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Feasibility of a study design for Parkinson’s disease

One of the current research projects at the IMC University of Applied Sciences Krems is the Parkinson Freezing of Gait Study in the Department of Health Sciences, which is testing a study design for feasibility and acceptance among Parkinson patients. A team of researchers from the Department of Health Sciences in the Physiotherapy programme is responsible for this project.

In the current Parkinson’s Freezing of Gait study conducted by Christian Paumann, MSPhT, Agnes Wilhelm, MSc, Jessica Janssen PhD, MSc, BH and Tanja Riedl, MHPE (not pictured), movement patterns of Parkinson’s patients are measured.

It is a study with a cross-over design with people suffering from idiopathic Parkinson’s syndrome. Two innovative devices are used: STAPPONE Research Insoles and the CUE1 medical device from Charco Neurotech.

A sensitive sole

As part of the study by Agnes Wilhelm, MSc, Christian Paumann, MSPhT, Jessica Janssen PhD, MSc, BH and Tanja Riedl, MHPE on idiopathic Parkinson’s syndrome, patients undergo two tests: a 10-metre walk test and the “Freezing of Gait Score”. “Freezing of Gait” describes a distressing Parkinson’s symptom that is often associated with tumbling. During the tests, the patients wear STAPPONE sensor soles, which record parameters such as step length, cadence (step frequency), double stance phase (double-sided leg load) or the duration of the gait cycle. The intelligent STAPPONE sensor sole is simply inserted into a comfortable shoe and measures the foot pressure load of its wearer as well as other gait parameters. The accompanying software enables visual real-time biofeedback and objective data on other relevant movement parameters.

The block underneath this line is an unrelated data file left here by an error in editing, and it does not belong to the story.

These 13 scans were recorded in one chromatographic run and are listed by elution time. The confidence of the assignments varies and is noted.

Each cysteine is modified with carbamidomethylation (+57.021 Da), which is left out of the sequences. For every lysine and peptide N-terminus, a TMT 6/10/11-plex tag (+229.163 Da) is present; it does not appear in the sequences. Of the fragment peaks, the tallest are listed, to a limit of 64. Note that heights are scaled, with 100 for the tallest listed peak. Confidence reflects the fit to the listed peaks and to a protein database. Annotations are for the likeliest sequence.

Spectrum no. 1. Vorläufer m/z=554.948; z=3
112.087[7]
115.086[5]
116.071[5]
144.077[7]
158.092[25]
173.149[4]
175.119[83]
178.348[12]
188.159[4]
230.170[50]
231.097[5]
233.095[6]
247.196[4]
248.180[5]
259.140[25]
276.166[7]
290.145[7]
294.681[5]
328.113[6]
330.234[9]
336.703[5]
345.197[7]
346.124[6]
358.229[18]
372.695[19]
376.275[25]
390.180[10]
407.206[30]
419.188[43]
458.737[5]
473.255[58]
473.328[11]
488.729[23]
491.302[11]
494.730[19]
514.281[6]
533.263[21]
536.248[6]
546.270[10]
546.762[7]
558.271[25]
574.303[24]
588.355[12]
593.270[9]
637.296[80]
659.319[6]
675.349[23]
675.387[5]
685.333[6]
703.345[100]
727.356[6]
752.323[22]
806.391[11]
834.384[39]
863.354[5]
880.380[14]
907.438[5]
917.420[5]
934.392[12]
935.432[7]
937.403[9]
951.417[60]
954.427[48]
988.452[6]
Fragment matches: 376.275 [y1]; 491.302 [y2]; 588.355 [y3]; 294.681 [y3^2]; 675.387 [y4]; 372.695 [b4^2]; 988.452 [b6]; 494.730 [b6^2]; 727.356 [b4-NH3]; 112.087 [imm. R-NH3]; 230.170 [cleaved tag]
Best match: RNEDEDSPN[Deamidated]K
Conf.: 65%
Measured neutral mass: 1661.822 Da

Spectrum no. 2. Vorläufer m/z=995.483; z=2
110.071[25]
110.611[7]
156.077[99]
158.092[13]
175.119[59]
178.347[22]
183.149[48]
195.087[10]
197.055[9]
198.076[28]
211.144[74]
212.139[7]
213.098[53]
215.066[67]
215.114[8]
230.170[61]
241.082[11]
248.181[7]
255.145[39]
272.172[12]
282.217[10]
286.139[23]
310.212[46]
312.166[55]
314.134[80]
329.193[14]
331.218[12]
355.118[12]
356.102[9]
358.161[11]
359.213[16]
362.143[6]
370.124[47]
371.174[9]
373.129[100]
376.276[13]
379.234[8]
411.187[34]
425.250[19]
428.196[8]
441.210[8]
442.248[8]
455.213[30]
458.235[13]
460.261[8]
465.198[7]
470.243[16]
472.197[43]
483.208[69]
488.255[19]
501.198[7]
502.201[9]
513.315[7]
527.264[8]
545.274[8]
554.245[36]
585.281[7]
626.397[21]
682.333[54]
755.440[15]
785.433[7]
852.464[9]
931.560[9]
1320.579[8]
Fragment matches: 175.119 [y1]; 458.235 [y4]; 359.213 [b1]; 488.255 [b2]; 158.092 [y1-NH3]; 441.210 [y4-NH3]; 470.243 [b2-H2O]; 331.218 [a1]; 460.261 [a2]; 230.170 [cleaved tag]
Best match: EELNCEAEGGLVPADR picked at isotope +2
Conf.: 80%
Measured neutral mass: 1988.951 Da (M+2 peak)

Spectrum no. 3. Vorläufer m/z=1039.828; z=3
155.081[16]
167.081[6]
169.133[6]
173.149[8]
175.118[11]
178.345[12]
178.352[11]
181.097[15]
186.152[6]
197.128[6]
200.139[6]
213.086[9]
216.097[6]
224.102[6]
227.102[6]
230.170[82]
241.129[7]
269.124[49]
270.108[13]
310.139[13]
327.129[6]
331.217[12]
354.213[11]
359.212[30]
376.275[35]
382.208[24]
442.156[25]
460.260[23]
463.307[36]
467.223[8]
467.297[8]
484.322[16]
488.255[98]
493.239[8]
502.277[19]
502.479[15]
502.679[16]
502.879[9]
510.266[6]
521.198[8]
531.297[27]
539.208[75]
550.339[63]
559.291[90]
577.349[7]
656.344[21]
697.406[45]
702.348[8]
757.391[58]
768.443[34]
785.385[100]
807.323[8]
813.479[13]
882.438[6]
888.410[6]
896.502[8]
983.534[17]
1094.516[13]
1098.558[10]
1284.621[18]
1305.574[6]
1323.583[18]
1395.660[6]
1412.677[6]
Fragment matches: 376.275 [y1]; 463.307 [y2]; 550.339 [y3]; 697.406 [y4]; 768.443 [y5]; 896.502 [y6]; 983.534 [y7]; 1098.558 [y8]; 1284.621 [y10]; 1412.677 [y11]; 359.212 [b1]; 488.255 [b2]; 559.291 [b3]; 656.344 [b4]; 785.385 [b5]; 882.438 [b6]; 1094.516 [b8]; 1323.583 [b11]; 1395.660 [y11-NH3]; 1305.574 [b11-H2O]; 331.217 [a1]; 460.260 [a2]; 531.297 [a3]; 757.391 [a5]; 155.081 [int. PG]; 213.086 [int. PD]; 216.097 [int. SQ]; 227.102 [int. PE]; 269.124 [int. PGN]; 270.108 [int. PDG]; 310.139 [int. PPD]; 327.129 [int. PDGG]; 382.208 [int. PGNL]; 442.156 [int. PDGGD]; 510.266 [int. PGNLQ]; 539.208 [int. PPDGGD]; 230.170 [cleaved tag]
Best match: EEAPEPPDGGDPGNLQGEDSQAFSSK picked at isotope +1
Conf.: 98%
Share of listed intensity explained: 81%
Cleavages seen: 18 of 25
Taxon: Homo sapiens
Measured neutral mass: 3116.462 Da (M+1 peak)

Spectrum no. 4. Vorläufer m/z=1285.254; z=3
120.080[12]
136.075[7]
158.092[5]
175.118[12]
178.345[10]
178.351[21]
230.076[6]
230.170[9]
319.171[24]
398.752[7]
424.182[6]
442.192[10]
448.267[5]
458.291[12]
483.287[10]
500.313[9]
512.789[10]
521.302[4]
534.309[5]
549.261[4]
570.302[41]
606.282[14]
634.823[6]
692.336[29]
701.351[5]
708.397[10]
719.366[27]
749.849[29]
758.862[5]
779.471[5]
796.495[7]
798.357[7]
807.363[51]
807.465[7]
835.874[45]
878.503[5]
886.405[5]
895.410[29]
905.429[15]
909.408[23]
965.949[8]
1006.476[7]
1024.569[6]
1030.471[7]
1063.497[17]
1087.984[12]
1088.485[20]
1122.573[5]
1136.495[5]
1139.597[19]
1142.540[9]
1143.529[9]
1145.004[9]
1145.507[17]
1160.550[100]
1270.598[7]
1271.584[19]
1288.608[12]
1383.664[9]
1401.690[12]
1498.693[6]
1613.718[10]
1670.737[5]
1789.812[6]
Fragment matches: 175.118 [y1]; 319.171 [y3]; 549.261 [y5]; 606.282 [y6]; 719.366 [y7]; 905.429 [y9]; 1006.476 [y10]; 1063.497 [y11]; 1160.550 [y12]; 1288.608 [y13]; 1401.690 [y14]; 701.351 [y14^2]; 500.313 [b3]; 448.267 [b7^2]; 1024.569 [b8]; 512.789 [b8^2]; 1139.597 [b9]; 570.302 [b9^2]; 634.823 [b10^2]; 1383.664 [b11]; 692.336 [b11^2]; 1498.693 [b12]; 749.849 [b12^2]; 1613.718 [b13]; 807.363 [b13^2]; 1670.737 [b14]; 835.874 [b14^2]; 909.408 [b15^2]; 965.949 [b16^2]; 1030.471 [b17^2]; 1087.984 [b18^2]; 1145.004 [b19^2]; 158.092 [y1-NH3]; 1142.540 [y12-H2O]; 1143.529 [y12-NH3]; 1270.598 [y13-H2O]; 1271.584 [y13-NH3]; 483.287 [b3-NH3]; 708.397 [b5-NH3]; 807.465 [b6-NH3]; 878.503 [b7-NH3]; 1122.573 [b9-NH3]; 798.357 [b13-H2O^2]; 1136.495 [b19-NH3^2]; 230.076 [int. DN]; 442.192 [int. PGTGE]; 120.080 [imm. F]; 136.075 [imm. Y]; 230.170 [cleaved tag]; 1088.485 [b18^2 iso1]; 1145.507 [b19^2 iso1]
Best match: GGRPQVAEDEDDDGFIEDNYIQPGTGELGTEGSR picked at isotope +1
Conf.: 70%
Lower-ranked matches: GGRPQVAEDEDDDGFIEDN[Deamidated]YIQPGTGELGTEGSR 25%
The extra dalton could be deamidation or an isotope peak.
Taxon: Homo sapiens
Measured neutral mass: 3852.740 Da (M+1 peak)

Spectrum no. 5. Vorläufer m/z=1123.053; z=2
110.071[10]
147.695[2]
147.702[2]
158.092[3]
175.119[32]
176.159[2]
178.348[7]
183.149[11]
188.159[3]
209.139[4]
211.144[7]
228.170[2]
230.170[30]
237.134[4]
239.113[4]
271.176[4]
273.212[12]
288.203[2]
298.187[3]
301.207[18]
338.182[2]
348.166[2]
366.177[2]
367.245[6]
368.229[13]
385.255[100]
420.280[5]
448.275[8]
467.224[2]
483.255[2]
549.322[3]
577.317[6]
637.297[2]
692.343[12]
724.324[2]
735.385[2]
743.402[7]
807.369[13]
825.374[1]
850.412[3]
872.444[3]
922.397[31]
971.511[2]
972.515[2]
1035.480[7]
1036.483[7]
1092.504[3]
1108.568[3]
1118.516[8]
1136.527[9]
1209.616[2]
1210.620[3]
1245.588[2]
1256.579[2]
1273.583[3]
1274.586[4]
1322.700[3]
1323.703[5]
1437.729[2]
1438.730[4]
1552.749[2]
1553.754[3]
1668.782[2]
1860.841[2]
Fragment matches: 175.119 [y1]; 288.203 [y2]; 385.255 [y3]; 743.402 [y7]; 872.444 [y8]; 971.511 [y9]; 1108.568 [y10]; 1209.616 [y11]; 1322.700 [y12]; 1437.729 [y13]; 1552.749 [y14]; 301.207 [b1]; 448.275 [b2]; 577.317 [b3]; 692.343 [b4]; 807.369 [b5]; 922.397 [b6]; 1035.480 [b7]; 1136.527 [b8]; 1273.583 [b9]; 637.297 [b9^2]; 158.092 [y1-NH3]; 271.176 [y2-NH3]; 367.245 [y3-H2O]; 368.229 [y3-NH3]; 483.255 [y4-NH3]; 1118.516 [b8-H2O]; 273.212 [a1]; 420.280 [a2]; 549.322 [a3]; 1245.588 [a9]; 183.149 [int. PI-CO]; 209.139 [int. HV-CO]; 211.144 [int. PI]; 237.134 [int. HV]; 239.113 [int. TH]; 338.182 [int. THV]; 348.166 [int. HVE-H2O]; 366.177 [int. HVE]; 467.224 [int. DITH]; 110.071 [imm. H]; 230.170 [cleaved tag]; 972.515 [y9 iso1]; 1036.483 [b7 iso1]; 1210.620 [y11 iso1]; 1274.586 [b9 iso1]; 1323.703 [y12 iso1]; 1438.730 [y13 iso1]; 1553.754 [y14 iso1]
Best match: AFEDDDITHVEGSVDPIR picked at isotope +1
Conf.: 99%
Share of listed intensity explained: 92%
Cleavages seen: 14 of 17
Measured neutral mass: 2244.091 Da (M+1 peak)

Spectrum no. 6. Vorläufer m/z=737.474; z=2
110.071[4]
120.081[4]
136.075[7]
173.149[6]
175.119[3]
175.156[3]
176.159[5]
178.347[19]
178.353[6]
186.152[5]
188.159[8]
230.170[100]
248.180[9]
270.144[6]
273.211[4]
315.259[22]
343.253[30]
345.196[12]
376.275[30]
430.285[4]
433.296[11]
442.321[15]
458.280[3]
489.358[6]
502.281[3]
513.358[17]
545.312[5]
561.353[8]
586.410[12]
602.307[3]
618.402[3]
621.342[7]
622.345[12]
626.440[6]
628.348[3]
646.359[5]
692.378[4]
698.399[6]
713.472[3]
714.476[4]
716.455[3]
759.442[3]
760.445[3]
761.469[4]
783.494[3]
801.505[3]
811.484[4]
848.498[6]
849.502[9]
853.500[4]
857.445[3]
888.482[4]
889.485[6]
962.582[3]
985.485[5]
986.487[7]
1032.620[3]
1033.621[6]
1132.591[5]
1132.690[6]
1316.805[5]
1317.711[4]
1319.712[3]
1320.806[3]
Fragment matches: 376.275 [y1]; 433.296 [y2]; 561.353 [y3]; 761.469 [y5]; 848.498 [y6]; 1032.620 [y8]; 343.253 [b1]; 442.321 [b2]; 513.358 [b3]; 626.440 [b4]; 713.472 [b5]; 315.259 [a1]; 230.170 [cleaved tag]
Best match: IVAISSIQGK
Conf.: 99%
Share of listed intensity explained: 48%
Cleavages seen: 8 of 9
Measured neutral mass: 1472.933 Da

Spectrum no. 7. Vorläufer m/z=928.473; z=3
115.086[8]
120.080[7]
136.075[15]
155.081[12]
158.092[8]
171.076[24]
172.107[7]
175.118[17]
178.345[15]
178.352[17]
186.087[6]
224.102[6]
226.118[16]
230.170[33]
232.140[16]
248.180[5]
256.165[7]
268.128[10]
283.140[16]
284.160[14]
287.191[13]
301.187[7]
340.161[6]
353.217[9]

“The STAPPONE Research Insoles enable us in our setting to simply record a gait analysis and the parameters without needing our own gait lab,” says Agnes Wilhelm, MSc, professor at IMC Krems. This gives the research team more flexibility in terms of premises and conducting the tests. In the Freezing of Gait Score, test subjects have to get up from a chair, walk one metre, turn 360 degrees clockwise, then counterclockwise and finally walk through a door. “Recording these parameters in a classic gait lab would only be possible with significantly more effort,” says Wilhelm. All test persons also found the soles pleasant and comfortable – an important point for the statement regarding the acceptance and feasibility of the study design.

Vibrations against Parkinson‘s

The study also uses the CUE1 device from the company Charco Neurotech. The medical device is supposed to improve Parkinson’s symptoms and thus mobility with the help of vibrating impulses. It is once switched off and once switched on during the study, while the shoe insoles measure the movement parameters. A questionnaire subsequently determines the acceptance of and satisfaction with the devices used and the study design. “Our goal is to use this information to set up a later, larger study examining the effectiveness of the CUE1 device,” says Agnes Wilhelm.
Objective data are the be-all and end-all of research. “Gait parameters such as step length, cadence and double stance phase are parameters that we would otherwise not be able to record, but which can provide important clues, especially with regard to freezing of gait, to identify when freezing of gait occurs and what changes in relation to it when the CUE1 device is used,” Wilhelm concludes.